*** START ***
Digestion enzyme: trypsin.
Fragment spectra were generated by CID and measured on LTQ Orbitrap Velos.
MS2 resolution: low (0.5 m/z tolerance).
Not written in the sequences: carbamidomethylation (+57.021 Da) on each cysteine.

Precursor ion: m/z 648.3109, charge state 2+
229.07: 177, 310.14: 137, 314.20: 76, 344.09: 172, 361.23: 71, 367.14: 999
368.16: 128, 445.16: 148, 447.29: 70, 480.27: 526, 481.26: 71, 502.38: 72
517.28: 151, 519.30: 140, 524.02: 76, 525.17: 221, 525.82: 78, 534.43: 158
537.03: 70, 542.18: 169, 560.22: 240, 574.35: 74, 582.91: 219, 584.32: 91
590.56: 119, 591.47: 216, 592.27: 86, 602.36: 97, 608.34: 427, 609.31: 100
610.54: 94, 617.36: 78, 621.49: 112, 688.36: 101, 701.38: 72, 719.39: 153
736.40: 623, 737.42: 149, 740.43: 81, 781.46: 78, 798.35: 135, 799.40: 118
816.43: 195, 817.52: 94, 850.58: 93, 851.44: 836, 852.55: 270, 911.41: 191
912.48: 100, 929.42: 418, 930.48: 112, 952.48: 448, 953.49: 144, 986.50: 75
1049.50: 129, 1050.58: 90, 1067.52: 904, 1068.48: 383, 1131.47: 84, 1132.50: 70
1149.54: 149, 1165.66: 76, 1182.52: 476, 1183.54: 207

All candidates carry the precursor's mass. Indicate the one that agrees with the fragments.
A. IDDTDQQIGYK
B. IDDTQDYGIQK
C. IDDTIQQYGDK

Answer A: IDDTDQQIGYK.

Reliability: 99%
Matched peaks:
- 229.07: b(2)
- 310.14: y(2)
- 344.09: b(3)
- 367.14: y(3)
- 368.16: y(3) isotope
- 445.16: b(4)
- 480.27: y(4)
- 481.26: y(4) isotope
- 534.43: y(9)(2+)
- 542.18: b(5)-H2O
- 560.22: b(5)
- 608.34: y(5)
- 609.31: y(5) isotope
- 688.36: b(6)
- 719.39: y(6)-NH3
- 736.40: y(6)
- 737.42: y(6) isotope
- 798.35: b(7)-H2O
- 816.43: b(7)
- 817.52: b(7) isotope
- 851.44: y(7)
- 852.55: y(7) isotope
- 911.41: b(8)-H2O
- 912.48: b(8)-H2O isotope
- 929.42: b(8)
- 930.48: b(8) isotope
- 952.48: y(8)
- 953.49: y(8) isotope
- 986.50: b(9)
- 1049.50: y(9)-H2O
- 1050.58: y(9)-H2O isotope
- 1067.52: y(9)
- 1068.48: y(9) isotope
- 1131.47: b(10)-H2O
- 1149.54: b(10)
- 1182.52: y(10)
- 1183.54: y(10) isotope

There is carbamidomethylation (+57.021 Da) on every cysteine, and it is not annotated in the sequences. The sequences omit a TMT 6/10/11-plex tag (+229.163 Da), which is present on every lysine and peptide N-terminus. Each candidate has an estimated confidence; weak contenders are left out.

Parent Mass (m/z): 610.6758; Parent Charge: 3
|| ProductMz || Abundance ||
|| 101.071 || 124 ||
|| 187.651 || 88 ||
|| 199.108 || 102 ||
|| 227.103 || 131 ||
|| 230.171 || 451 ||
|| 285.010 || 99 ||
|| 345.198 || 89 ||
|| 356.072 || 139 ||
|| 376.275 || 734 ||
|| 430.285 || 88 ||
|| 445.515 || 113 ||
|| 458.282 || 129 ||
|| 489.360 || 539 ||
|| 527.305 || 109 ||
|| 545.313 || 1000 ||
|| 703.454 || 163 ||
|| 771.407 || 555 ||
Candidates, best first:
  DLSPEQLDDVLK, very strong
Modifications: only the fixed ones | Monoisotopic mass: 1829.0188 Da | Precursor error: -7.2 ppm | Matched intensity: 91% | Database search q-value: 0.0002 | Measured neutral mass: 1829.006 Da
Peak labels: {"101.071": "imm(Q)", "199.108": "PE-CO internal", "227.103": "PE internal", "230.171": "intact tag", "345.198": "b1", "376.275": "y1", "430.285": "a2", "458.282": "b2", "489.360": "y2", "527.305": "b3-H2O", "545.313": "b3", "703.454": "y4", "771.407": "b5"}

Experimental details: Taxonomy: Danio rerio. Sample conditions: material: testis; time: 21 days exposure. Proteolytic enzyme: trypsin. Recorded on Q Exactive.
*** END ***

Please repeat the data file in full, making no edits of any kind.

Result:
Digestion enzyme: trypsin.
Fragment spectra were generated by CID and measured on LTQ Orbitrap Velos.
MS2 resolution: low (0.5 m/z tolerance).
Not written in the sequences: carbamidomethylation (+57.021 Da) on each cysteine.

Precursor ion: m/z 648.3109, charge state 2+
229.07: 177, 310.14: 137, 314.20: 76, 344.09: 172, 361.23: 71, 367.14: 999
368.16: 128, 445.16: 148, 447.29: 70, 480.27: 526, 481.26: 71, 502.38: 72
517.28: 151, 519.30: 140, 524.02: 76, 525.17: 221, 525.82: 78, 534.43: 158
537.03: 70, 542.18: 169, 560.22: 240, 574.35: 74, 582.91: 219, 584.32: 91
590.56: 119, 591.47: 216, 592.27: 86, 602.36: 97, 608.34: 427, 609.31: 100
610.54: 94, 617.36: 78, 621.49: 112, 688.36: 101, 701.38: 72, 719.39: 153
736.40: 623, 737.42: 149, 740.43: 81, 781.46: 78, 798.35: 135, 799.40: 118
816.43: 195, 817.52: 94, 850.58: 93, 851.44: 836, 852.55: 270, 911.41: 191
912.48: 100, 929.42: 418, 930.48: 112, 952.48: 448, 953.49: 144, 986.50: 75
1049.50: 129, 1050.58: 90, 1067.52: 904, 1068.48: 383, 1131.47: 84, 1132.50: 70
1149.54: 149, 1165.66: 76, 1182.52: 476, 1183.54: 207

All candidates carry the precursor's mass. Indicate the one that agrees with the fragments.
A. IDDTDQQIGYK
B. IDDTQDYGIQK
C. IDDTIQQYGDK

Answer A: IDDTDQQIGYK.

Reliability: 99%
Matched peaks:
- 229.07: b(2)
- 310.14: y(2)
- 344.09: b(3)
- 367.14: y(3)
- 368.16: y(3) isotope
- 445.16: b(4)
- 480.27: y(4)
- 481.26: y(4) isotope
- 534.43: y(9)(2+)
- 542.18: b(5)-H2O
- 560.22: b(5)
- 608.34: y(5)
- 609.31: y(5) isotope
- 688.36: b(6)
- 719.39: y(6)-NH3
- 736.40: y(6)
- 737.42: y(6) isotope
- 798.35: b(7)-H2O
- 816.43: b(7)
- 817.52: b(7) isotope
- 851.44: y(7)
- 852.55: y(7) isotope
- 911.41: b(8)-H2O
- 912.48: b(8)-H2O isotope
- 929.42: b(8)
- 930.48: b(8) isotope
- 952.48: y(8)
- 953.49: y(8) isotope
- 986.50: b(9)
- 1049.50: y(9)-H2O
- 1050.58: y(9)-H2O isotope
- 1067.52: y(9)
- 1068.48: y(9) isotope
- 1131.47: b(10)-H2O
- 1149.54: b(10)
- 1182.52: y(10)
- 1183.54: y(10) isotope

There is carbamidomethylation (+57.021 Da) on every cysteine, and it is not annotated in the sequences. The sequences omit a TMT 6/10/11-plex tag (+229.163 Da), which is present on every lysine and peptide N-terminus. Each candidate has an estimated confidence; weak contenders are left out.

Parent Mass (m/z): 610.6758; Parent Charge: 3
|| ProductMz || Abundance ||
|| 101.071 || 124 ||
|| 187.651 || 88 ||
|| 199.108 || 102 ||
|| 227.103 || 131 ||
|| 230.171 || 451 ||
|| 285.010 || 99 ||
|| 345.198 || 89 ||
|| 356.072 || 139 ||
|| 376.275 || 734 ||
|| 430.285 || 88 ||
|| 445.515 || 113 ||
|| 458.282 || 129 ||
|| 489.360 || 539 ||
|| 527.305 || 109 ||
|| 545.313 || 1000 ||
|| 703.454 || 163 ||
|| 771.407 || 555 ||
Candidates, best first:
  DLSPEQLDDVLK, very strong
Modifications: only the fixed ones | Monoisotopic mass: 1829.0188 Da | Precursor error: -7.2 ppm | Matched intensity: 91% | Database search q-value: 0.0002 | Measured neutral mass: 1829.006 Da
Peak labels: {"101.071": "imm(Q)", "199.108": "PE-CO internal", "227.103": "PE internal", "230.171": "intact tag", "345.198": "b1", "376.275": "y1", "430.285": "a2", "458.282": "b2", "489.360": "y2", "527.305": "b3-H2O", "545.313": "b3", "703.454": "y4", "771.407": "b5"}

Experimental details: Taxonomy: Danio rerio. Sample conditions: material: testis; time: 21 days exposure. Proteolytic enzyme: trypsin. Recorded on Q Exactive.